Study of the major developments, achievements, and contradictions in Greek culture from the Bronze Age to the 4th century BCE. Key works of literature, history, and philosophy (read in English translation) will be examined in their political and social context, and in relation both to other ancient Mediterranean cultures and to subsequent developments in Western civilization.
Investigation of the main achievements and tensions in Roman culture from Romulus to the High Empire. Key sources for literature, history, and material culture are studied in order to reveal Roman civilization in its political and social context. All materials are read in English.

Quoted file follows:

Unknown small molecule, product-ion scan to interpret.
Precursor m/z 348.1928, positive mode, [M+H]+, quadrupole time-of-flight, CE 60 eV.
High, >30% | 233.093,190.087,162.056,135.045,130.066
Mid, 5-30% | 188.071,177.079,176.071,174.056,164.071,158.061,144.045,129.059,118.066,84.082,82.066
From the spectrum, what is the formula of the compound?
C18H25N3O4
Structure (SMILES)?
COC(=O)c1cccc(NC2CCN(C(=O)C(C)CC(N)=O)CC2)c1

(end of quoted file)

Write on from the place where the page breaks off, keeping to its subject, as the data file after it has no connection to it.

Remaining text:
The society, culture, values and outlook on life of the ancient Greeks as expressed in their mythology; their views on life, birth, marriage, death, sex and sexuality; on culture and civilization, the origin and meaning of the world. Their use of myth to think about, and give order to human experience. The course includes some of the most important works of Western literature in English translation (the 'Odyssey', the 'Theogony'), twelve plays by leading Greek dramatists (Aeschylus, Sophocles and Euripides), along with their historical and religious context, as well as drawing on material evidence (vase paintings, sculpture, archaeological sites).